All too soon we were back at the dock but the next thing to come was lunch. We’d already had a look at what was on offer and it looked good. We both had Sirloin burgers – freshly made and cooked on the outdoor bbq – and they were delicious. We ate them sitting on the deck outside looking out over the lake and the mountains. It was another hot sunny day today so we made the most of it. I tell you, I could really get used to this. We had a bit of room left after the burgers so we went inside and got dessert and coffee. I had a huge wedge of bumbleberry pie. I’ve no idea what a bumbleberry is, but there was apple, rhubarb and a selection of berries in there. Stephen had a long john which looked like a chocolate éclair but had sponge instead of pastry.

We then had a walk down to the lake edge and met a woman from Rippon and had a chat to her for a while. She was waiting for her friends who only live a few miles from us. Small world, eh? After our chat and stroll we drove back to Jasper, taking our time and stopping for photos along the way.

We relaxed for an hour or so when we got back. I read my book and Stephen had a nap. We had another adventure coming up so we needed to rest for a while. At 5.00pm we stirred ourselves and got ready to go back out. By 5.20pm we were seated on a bench outside our hotel, waiting to be picked up. We were off on a Wildlife Safari. Yes, I do know we’d already done something similar in Alaska so it was a bit greedy doing another one but we were hoping to see an elk or deer as we hadn’t seen one yet.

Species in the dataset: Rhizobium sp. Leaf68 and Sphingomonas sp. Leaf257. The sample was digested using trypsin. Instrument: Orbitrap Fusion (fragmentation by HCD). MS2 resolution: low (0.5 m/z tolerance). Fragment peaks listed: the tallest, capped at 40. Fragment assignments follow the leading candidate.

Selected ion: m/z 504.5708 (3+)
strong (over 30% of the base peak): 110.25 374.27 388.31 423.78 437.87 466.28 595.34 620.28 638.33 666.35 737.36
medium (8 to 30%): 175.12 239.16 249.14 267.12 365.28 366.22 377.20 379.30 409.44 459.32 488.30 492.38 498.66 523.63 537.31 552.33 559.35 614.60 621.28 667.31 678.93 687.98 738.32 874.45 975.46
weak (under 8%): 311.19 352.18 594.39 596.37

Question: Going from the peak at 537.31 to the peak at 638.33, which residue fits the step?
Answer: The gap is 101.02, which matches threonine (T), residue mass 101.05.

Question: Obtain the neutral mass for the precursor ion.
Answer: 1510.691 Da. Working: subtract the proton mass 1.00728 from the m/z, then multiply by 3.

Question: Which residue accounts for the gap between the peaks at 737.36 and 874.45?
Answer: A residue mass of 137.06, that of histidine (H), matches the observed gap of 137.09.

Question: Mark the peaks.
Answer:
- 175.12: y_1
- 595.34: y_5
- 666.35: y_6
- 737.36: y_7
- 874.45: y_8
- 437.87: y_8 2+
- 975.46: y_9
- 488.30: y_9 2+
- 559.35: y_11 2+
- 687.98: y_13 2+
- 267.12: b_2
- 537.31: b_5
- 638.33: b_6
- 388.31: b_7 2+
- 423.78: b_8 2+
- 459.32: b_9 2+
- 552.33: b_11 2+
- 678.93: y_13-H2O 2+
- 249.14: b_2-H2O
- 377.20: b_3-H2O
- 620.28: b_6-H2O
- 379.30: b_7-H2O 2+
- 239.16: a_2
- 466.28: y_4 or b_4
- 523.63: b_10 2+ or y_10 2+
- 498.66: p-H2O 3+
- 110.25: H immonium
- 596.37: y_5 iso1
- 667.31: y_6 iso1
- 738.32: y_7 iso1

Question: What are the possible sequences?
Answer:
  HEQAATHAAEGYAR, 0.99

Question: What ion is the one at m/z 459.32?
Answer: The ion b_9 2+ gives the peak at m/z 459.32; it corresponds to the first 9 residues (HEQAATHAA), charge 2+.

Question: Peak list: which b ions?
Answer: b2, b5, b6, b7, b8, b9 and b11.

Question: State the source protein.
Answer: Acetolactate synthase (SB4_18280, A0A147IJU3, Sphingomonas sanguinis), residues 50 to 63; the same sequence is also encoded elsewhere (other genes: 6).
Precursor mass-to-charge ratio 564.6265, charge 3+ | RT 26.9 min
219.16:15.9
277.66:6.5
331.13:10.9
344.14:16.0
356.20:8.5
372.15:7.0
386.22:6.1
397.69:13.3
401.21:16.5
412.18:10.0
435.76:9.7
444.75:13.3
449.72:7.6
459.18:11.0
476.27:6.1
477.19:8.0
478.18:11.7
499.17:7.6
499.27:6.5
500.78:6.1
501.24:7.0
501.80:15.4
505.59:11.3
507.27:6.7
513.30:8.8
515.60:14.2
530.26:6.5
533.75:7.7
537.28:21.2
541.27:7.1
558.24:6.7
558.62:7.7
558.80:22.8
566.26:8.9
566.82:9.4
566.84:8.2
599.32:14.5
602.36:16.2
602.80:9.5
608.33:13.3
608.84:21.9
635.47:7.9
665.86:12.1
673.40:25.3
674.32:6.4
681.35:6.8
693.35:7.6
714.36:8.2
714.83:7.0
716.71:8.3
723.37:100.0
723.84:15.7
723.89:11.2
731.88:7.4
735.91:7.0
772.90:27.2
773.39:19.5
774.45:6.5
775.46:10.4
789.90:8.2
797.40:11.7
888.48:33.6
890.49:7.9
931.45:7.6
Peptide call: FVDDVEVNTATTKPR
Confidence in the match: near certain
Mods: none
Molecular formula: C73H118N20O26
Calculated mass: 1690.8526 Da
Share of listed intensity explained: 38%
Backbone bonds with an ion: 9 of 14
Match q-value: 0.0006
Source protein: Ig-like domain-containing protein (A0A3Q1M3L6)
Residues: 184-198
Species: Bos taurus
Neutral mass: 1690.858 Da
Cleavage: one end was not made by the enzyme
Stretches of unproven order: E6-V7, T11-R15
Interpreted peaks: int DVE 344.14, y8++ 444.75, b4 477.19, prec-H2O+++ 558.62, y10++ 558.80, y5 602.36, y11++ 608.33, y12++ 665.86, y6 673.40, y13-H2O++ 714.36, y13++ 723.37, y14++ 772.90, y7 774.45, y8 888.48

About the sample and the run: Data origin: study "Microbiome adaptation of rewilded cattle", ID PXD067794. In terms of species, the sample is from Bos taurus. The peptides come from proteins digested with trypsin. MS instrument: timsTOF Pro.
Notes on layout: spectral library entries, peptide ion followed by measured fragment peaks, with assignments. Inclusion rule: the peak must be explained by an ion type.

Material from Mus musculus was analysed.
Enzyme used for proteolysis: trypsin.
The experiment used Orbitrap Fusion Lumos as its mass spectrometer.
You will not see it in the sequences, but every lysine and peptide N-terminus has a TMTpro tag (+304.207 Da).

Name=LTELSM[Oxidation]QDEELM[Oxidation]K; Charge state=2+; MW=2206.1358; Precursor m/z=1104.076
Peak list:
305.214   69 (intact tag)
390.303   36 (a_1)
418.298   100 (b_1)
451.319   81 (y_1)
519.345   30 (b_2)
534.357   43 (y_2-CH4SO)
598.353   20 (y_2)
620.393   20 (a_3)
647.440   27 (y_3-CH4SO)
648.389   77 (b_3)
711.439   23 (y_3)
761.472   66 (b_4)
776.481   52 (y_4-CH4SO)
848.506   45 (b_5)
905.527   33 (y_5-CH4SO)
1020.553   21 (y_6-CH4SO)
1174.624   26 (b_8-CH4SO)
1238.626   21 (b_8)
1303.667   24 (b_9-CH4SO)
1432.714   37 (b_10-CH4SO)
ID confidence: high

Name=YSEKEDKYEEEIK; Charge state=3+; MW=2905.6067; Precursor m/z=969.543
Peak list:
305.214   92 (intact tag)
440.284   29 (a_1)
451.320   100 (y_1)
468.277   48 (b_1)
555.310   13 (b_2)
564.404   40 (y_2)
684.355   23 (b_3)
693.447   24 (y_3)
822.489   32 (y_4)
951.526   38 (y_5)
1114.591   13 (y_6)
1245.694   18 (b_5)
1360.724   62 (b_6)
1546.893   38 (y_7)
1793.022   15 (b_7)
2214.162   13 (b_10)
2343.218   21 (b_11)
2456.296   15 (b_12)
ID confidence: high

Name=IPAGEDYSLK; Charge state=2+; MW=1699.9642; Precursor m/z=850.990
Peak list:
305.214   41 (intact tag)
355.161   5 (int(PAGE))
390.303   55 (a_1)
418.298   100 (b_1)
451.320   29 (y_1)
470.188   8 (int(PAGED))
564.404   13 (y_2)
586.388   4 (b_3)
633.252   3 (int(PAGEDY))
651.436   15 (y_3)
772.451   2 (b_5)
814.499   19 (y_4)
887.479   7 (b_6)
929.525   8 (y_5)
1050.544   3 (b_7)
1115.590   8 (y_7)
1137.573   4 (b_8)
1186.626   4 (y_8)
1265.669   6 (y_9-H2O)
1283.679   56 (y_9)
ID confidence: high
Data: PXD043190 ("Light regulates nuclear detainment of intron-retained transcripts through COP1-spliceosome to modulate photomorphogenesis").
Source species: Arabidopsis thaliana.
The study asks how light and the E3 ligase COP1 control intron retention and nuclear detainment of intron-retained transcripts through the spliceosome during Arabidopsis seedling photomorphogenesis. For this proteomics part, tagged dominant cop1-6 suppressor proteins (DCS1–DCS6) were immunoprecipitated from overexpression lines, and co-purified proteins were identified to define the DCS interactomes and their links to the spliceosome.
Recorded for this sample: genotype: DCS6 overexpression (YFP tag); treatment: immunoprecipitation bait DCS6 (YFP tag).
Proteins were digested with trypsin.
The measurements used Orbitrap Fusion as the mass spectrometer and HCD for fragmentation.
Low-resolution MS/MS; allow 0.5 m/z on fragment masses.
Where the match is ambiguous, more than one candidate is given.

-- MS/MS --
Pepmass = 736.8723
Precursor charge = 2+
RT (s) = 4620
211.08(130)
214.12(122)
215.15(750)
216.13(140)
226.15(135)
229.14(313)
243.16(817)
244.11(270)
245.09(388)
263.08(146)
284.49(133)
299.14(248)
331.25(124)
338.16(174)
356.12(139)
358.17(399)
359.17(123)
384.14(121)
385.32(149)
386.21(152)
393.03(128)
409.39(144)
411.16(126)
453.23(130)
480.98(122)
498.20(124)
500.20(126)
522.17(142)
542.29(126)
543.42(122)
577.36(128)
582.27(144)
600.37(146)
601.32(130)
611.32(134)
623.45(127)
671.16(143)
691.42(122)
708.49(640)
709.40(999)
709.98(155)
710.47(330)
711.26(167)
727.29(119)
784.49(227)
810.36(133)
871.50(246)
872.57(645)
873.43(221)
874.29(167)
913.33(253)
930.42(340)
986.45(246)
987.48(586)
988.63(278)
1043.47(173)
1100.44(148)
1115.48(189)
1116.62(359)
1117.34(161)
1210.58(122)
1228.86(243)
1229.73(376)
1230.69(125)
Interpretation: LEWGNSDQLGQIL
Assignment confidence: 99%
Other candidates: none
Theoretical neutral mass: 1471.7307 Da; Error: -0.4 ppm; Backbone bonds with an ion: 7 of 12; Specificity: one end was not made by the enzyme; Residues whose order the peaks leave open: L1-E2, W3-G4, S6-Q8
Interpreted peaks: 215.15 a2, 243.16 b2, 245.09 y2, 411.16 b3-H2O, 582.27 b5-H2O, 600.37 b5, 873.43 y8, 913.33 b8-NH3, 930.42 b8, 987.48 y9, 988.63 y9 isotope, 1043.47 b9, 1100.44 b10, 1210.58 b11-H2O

The bus that picked us up was really comfortable. The driver was a forester so was able to give us lots of information on the local eco systems.  He explained that it was going to be a challenge finding much wildlife while it was so hot so he had a plan in mind. He was going to climb a couple of thousand feet to where it was hopefully cooler and where he knew there had been sightings before. He’d already been scouting out areas through the day for us. And obviously he knew the area.

During our outing we saw a male elk which was very exciting.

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We also saw a female further on.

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We spotted mountain goats quite close to the road and then we saw a wolf. I didn't manage to get a very good shot of him as he was the other side of the road. Not only did I have to contend with a rocking bus, and a wolf that was running along at a fair lick, in and out of trees. I also had traffic jumping in front of my camera every time I pressed the shutter. This is a little blurry but you can tell it's a wolf.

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We saw two osprey nests. The osprey was perched in a nearby tree for the second sighting but for the first it was sitting in the nest right where we could get photos. Thank goodness for zoom lenses.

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The driver took us for miles looking for bears and caribou but we just couldn’t find any. Full marks to him for trying though and we’re not complaining that we only had a couple of sightings of wildlife as they’re never guaranteed on these trips. We’re very happy to have seen that elk and the osprey.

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We were allowed off the bus a couple of times to take scenic photos and we saw a lovely sunset over the mountains on the way back down to Jasper, getting back to our hotel at 9.30pm. We’ve just had a quick sandwich and I think we’ll be asleep soon.

In the morning I’ll be packing the cases again as we’ll be hitting the road on the way to Banff. We’ve got more adventures planned on the drive down.